women felt the Committee turned a deaf ear towards
their concerns and used the meeting as a forum to
defend the Committee's draft. This divergence of
opinions underscores the lack of a unified
understanding on the impact of Shari'a law in the
constitution. END COMMENT.) Al-Sa'adoun added it is
imperative that the right for a person to choose the
personal status law applicable to him or her be
written into the law.


7. (C) The women conceded that, overall, women are
not unified on the issue of whether religion should be
addressed in the constitution. However, they claimed,
there is consensus that personal status should be
regulated by sect and individuals should have the
right to choose a progressive civil code as an
alternative -- even though this has yet to be formally
decided in the context of the constitution. Al-
Sa'adoun said the current personal status code, which
many consider to be the most progressive in the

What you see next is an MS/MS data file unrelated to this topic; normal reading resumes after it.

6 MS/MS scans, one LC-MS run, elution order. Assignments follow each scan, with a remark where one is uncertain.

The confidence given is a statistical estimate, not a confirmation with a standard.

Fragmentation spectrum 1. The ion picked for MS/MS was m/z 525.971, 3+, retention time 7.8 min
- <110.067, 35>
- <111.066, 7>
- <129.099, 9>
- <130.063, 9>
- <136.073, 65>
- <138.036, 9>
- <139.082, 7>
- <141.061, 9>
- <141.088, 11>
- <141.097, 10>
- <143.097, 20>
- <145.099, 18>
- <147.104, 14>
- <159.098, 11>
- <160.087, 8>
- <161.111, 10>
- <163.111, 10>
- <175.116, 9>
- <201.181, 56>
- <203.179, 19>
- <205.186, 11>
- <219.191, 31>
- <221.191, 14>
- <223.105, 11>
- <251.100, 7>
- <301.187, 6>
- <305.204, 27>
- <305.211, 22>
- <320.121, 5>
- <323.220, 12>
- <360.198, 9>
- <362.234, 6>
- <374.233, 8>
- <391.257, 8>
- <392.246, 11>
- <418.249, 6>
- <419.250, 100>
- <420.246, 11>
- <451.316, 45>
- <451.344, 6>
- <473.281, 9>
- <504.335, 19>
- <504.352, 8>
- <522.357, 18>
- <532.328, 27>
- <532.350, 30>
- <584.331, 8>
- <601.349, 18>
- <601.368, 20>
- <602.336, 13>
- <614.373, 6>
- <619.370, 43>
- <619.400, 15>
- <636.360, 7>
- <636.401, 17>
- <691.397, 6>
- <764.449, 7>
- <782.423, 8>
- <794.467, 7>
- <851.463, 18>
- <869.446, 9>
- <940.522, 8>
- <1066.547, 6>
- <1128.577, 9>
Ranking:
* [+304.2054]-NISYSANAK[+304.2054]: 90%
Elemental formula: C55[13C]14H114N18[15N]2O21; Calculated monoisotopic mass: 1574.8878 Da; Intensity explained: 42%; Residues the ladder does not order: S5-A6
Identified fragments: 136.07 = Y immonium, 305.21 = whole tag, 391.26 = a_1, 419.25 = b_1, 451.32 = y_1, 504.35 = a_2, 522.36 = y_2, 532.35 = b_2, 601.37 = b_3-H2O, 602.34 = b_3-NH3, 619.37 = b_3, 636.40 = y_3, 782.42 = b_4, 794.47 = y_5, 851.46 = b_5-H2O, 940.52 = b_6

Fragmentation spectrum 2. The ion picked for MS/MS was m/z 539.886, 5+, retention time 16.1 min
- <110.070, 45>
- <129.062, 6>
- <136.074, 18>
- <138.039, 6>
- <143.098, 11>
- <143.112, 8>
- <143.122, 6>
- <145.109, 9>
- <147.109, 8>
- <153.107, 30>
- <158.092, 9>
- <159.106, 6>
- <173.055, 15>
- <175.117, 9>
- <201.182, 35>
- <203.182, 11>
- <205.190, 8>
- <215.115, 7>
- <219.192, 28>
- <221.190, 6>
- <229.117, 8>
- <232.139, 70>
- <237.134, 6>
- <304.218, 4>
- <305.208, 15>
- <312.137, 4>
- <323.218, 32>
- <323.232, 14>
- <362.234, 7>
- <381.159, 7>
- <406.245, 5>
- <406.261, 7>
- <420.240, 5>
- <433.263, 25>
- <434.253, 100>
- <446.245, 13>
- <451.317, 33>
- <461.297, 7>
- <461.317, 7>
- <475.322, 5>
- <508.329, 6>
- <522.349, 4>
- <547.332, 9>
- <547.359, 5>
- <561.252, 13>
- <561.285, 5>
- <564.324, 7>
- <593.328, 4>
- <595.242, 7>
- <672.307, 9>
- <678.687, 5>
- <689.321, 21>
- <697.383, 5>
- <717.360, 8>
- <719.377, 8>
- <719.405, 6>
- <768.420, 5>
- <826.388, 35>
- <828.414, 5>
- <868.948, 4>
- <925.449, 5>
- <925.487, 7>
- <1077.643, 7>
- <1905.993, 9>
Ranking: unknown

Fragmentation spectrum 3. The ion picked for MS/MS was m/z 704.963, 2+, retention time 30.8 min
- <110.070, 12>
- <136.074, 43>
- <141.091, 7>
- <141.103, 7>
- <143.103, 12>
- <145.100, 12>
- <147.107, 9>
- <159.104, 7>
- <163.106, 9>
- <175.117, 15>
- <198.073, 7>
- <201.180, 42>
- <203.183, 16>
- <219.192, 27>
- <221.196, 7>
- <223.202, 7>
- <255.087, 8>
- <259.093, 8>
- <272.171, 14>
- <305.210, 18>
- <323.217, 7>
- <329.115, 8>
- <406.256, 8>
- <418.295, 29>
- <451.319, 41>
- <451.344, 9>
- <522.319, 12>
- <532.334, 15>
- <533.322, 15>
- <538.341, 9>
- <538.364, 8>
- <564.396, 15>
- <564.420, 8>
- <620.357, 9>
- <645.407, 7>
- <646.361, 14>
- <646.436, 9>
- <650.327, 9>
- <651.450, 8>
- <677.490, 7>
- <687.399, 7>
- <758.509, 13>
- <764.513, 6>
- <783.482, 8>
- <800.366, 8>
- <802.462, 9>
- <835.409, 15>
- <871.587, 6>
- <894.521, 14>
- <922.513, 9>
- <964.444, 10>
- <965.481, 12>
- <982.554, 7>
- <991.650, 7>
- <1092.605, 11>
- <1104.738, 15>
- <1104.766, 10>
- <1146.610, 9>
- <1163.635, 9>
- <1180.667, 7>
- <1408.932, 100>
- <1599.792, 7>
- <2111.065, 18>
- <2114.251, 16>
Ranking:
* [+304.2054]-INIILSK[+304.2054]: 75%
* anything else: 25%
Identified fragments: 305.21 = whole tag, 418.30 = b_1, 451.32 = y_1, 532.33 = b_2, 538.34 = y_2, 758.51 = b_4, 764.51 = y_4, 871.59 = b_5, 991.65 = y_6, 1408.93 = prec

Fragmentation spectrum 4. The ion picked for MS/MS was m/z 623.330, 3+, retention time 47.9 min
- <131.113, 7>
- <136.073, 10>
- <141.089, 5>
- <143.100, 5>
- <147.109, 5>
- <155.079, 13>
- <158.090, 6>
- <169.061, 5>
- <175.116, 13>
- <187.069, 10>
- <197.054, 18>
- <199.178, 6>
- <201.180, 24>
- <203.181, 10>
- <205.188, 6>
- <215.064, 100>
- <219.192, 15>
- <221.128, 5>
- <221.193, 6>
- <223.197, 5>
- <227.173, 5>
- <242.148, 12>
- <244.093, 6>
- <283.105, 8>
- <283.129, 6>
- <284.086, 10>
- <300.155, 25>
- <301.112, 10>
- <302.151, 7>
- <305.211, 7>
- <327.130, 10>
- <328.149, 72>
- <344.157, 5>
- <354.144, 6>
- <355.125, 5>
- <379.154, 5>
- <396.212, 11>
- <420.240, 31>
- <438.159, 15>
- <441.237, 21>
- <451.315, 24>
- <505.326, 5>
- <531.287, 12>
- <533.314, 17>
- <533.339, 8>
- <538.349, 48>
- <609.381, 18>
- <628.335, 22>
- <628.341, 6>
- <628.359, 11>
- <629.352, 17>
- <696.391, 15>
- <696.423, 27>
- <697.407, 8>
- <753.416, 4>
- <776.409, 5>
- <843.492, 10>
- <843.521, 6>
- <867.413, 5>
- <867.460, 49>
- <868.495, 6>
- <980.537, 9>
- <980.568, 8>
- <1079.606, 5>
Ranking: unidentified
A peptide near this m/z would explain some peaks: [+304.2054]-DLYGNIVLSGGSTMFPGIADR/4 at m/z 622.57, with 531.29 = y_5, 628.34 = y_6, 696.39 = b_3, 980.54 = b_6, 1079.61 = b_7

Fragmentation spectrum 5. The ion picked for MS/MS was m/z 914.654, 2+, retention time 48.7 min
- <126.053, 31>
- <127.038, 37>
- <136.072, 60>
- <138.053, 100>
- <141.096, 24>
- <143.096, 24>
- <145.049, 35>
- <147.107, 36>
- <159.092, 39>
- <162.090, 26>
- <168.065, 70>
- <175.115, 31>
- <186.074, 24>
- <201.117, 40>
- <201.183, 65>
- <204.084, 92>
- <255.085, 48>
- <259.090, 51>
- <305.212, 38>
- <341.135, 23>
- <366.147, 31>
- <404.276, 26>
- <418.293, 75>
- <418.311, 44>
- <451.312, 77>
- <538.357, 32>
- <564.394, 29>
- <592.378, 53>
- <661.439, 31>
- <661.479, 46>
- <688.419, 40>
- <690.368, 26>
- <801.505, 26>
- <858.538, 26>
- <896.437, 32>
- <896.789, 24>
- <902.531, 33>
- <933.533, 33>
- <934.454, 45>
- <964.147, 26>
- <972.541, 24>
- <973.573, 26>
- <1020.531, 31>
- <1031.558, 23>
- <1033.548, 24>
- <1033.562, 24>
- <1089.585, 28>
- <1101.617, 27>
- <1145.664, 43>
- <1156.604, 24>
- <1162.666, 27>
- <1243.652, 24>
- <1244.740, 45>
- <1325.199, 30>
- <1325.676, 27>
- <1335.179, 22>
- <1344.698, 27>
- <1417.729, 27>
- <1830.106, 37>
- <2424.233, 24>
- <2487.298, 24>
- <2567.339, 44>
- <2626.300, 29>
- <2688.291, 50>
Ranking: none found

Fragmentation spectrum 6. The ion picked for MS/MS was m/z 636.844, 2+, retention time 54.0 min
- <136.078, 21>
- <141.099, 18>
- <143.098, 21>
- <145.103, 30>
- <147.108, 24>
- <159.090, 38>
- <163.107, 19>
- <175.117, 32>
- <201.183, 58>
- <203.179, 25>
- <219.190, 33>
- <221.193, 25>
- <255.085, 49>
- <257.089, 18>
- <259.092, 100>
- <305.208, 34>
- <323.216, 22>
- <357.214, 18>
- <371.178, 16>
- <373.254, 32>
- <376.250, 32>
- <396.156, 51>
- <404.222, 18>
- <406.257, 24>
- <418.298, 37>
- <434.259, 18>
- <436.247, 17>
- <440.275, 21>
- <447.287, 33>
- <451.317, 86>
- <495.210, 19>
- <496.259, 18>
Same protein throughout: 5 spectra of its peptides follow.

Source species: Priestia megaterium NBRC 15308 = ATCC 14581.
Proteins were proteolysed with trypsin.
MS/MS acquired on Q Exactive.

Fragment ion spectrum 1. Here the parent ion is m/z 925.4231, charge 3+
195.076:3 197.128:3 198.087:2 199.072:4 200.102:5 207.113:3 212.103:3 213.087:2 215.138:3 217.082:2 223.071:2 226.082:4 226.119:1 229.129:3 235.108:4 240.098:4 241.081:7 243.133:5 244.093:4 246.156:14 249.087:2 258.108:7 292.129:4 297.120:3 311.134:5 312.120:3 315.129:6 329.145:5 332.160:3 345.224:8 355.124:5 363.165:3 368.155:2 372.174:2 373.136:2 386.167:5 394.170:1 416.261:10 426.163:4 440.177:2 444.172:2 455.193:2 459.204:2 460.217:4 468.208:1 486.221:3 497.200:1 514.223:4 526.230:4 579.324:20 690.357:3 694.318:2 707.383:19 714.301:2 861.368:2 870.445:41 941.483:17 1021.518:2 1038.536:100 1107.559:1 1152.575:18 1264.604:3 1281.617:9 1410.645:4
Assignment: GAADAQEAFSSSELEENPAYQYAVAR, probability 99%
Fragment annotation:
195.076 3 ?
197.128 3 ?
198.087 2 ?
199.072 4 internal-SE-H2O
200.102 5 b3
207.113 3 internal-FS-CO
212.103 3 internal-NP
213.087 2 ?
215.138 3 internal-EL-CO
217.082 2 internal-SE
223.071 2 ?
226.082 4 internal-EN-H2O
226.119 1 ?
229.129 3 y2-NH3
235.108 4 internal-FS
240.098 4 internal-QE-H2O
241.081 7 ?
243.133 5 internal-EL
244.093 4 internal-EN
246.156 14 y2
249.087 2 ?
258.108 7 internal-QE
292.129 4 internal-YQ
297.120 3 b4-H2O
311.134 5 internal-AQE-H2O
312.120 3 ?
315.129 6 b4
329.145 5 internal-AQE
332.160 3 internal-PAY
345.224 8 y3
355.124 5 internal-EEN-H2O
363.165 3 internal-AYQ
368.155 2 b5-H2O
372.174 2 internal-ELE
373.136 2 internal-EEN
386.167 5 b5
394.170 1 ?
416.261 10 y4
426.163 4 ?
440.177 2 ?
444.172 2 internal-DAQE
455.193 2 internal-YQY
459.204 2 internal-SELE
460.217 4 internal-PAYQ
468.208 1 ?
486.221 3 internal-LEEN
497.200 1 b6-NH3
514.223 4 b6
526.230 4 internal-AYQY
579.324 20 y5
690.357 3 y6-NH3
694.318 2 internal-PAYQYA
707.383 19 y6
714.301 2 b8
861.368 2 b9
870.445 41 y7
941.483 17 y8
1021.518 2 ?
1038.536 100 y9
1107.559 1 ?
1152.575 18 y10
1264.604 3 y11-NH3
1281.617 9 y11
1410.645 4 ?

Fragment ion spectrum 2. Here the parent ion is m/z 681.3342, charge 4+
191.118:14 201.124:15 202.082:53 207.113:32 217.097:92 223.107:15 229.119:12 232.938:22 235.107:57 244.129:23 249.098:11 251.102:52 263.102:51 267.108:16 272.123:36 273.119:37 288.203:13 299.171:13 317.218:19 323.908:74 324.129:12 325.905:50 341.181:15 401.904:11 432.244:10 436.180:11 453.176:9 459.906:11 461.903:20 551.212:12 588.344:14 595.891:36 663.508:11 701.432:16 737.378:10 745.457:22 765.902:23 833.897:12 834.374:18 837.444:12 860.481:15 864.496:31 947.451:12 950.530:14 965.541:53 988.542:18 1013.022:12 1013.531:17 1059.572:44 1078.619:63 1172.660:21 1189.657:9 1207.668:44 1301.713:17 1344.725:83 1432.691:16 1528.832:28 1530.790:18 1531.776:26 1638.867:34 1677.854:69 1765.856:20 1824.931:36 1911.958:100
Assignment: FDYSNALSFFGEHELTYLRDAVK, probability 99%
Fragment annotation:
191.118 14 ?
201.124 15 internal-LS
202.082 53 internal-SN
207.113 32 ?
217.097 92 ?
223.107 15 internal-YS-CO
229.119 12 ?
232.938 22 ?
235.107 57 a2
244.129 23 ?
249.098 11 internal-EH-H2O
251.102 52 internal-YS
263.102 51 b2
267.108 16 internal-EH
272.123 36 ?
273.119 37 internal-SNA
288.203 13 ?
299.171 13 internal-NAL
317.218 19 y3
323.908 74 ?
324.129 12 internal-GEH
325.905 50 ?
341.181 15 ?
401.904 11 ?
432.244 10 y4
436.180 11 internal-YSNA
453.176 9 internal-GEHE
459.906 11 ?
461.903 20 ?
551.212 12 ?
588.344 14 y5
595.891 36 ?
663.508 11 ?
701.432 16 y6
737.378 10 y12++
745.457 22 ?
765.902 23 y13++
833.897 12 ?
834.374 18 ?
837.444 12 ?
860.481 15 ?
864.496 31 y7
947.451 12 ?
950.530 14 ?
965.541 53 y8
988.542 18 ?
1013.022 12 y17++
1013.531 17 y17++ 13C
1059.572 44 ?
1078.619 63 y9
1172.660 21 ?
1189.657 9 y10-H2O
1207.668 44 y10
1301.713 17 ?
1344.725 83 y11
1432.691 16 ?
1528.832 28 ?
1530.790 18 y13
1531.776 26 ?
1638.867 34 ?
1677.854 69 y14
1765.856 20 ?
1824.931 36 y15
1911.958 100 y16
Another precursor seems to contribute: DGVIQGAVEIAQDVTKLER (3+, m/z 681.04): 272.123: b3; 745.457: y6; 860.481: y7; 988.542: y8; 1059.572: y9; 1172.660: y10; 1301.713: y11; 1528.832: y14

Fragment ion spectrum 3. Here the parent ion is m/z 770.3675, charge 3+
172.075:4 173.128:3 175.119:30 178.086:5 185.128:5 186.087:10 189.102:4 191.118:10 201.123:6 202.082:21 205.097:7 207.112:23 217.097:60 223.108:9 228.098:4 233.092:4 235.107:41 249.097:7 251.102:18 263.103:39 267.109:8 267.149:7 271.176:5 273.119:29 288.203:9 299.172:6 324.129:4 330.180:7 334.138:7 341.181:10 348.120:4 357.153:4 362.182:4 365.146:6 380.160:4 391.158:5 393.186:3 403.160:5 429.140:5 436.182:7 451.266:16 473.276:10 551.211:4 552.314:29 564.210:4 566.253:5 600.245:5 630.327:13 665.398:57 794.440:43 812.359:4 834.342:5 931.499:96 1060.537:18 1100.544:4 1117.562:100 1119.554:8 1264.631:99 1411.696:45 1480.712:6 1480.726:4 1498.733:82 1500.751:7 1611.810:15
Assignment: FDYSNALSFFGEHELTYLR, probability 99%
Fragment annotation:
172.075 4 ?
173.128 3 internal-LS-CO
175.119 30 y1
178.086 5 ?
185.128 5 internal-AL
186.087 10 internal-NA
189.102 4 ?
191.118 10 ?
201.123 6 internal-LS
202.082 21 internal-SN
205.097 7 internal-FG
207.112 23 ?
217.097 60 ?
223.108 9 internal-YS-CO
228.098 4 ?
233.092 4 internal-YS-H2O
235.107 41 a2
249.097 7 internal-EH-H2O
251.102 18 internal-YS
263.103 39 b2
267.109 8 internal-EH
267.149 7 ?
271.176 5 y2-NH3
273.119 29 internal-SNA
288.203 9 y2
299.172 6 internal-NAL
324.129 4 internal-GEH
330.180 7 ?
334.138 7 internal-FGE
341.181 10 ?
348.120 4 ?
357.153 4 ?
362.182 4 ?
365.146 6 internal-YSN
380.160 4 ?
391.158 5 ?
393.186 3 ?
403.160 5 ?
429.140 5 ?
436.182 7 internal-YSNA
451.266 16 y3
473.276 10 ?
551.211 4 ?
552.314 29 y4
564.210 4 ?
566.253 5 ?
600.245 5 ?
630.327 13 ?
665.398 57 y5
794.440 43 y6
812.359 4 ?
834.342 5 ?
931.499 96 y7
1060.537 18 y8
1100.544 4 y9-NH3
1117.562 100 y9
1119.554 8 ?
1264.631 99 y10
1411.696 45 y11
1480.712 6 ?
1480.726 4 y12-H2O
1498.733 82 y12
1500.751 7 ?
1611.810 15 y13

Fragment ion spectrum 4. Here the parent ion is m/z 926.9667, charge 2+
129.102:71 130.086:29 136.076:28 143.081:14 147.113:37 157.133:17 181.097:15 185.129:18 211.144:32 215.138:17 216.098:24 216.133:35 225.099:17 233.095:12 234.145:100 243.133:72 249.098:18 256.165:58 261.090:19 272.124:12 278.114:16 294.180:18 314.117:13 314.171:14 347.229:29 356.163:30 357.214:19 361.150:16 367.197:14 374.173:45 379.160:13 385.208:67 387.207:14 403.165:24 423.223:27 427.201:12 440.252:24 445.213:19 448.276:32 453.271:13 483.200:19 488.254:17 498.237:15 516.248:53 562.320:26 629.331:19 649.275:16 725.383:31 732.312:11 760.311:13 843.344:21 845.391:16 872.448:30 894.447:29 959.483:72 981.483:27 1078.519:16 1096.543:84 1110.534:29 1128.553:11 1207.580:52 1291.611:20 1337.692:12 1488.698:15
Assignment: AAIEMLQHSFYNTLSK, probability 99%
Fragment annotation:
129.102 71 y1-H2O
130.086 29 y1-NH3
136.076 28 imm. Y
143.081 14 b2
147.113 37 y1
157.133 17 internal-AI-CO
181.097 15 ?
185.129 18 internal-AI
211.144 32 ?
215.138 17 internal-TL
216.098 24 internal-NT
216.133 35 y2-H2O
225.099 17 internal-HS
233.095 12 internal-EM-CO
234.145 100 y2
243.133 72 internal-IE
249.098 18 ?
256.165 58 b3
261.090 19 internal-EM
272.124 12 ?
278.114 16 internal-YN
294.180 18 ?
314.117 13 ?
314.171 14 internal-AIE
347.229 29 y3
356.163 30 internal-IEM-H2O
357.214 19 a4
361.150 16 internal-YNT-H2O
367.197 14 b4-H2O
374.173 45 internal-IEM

region, is a composite of the best aspects of the
personal codes of all sects. She insisted, and her
colleagues agreed, that Law No. 188 should not be
replaced unless it can be improved.


8. (C) When asked whether they saw Shari'a as
limiting their rights, each woman answered that it
does not -- despite the fact there is a widely held
perception that this is the case. Al-Jibiri pointed
out that Iraqi women engage without restriction in
normal, everyday activities like everyone else --
driving, working, and participating in the Government
-- none of which contradicts with the precepts of
Islam.


9. (C) Muhammed made the final comments, predicting
that the draft constitution would include a quota
requirement of not less than 25 percent (women
currently comprise 32 percent of the TNA).
Additionally, she noted that there would be a two-term
(eight year) limit to the quota. (NOTE: Acting